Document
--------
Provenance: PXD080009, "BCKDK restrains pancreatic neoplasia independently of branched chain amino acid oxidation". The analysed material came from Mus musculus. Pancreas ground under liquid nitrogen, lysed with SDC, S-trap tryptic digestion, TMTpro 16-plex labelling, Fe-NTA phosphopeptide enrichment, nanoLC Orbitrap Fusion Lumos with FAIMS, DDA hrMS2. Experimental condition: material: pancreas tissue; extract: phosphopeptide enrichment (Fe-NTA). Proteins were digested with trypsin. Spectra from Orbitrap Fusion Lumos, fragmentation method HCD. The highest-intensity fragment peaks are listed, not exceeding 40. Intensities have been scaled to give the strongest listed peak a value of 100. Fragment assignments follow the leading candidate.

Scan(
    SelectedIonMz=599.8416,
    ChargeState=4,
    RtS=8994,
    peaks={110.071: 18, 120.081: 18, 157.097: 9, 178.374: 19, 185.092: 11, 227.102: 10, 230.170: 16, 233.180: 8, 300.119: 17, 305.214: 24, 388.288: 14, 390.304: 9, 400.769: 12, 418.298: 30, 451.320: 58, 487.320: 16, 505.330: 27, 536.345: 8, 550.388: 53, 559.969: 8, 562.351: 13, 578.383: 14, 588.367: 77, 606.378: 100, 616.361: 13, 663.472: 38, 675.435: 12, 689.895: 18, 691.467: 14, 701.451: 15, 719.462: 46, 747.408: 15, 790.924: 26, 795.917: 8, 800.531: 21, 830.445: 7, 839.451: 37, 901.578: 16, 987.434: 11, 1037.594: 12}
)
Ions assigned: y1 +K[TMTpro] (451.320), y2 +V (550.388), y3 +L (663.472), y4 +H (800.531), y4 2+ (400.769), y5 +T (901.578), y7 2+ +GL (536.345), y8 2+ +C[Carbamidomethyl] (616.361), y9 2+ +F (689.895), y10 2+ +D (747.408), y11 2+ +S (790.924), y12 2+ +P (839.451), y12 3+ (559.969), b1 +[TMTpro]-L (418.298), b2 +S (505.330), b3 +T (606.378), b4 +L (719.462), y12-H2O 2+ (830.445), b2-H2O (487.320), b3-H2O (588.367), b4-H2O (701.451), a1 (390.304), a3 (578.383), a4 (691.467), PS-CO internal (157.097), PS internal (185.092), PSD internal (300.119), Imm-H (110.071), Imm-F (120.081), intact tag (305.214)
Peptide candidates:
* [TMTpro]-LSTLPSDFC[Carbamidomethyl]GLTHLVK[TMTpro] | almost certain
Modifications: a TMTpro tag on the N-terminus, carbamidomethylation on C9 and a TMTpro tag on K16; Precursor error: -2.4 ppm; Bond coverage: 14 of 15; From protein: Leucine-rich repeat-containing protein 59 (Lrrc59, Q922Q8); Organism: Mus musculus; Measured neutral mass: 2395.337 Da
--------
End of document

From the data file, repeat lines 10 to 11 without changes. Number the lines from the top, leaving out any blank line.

* [TMTpro]-LSTLPSDFC[Carbamidomethyl]GLTHLVK[TMTpro] | almost certain
Modifications: a TMTpro tag on the N-terminus, carbamidomethylation on C9 and a TMTpro tag on K16; Precursor error: -2.4 ppm; Bond coverage: 14 of 15; From protein: Leucine-rich repeat-containing protein 59 (Lrrc59, Q922Q8); Organism: Mus musculus; Measured neutral mass: 2395.337 Da